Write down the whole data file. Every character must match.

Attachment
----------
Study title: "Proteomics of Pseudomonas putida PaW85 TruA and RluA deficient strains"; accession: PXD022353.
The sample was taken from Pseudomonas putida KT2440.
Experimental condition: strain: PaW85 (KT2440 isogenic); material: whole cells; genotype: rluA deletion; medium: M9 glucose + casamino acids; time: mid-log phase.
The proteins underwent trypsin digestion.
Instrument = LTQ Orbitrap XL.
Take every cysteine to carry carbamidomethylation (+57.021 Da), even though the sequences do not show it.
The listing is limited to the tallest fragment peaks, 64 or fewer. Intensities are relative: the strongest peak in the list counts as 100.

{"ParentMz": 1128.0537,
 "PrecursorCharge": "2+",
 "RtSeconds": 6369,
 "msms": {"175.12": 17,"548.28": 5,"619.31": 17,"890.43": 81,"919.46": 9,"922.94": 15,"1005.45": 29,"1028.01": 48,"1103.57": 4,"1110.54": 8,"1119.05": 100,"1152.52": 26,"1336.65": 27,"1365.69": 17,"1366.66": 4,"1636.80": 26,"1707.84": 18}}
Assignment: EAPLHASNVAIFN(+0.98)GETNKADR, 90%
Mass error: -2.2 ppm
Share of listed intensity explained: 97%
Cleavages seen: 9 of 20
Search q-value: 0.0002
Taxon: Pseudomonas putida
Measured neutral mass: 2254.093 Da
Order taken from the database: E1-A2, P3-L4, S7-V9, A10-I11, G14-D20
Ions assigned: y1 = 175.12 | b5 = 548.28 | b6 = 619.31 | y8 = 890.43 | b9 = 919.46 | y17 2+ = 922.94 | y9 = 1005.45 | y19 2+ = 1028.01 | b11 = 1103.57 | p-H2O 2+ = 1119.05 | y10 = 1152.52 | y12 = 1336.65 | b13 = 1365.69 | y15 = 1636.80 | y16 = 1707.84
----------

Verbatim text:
Study title: "Proteomics of Pseudomonas putida PaW85 TruA and RluA deficient strains"; accession: PXD022353.
The sample was taken from Pseudomonas putida KT2440.
Experimental condition: strain: PaW85 (KT2440 isogenic); material: whole cells; genotype: rluA deletion; medium: M9 glucose + casamino acids; time: mid-log phase.
The proteins underwent trypsin digestion.
Instrument = LTQ Orbitrap XL.
Take every cysteine to carry carbamidomethylation (+57.021 Da), even though the sequences do not show it.
The listing is limited to the tallest fragment peaks, 64 or fewer. Intensities are relative: the strongest peak in the list counts as 100.

{"ParentMz": 1128.0537,
 "PrecursorCharge": "2+",
 "RtSeconds": 6369,
 "msms": {"175.12": 17,"548.28": 5,"619.31": 17,"890.43": 81,"919.46": 9,"922.94": 15,"1005.45": 29,"1028.01": 48,"1103.57": 4,"1110.54": 8,"1119.05": 100,"1152.52": 26,"1336.65": 27,"1365.69": 17,"1366.66": 4,"1636.80": 26,"1707.84": 18}}
Assignment: EAPLHASNVAIFN(+0.98)GETNKADR, 90%
Mass error: -2.2 ppm
Share of listed intensity explained: 97%
Cleavages seen: 9 of 20
Search q-value: 0.0002
Taxon: Pseudomonas putida
Measured neutral mass: 2254.093 Da
Order taken from the database: E1-A2, P3-L4, S7-V9, A10-I11, G14-D20
Ions assigned: y1 = 175.12 | b5 = 548.28 | b6 = 619.31 | y8 = 890.43 | b9 = 919.46 | y17 2+ = 922.94 | y9 = 1005.45 | y19 2+ = 1028.01 | b11 = 1103.57 | p-H2O 2+ = 1119.05 | y10 = 1152.52 | y12 = 1336.65 | b13 = 1365.69 | y15 = 1636.80 | y16 = 1707.84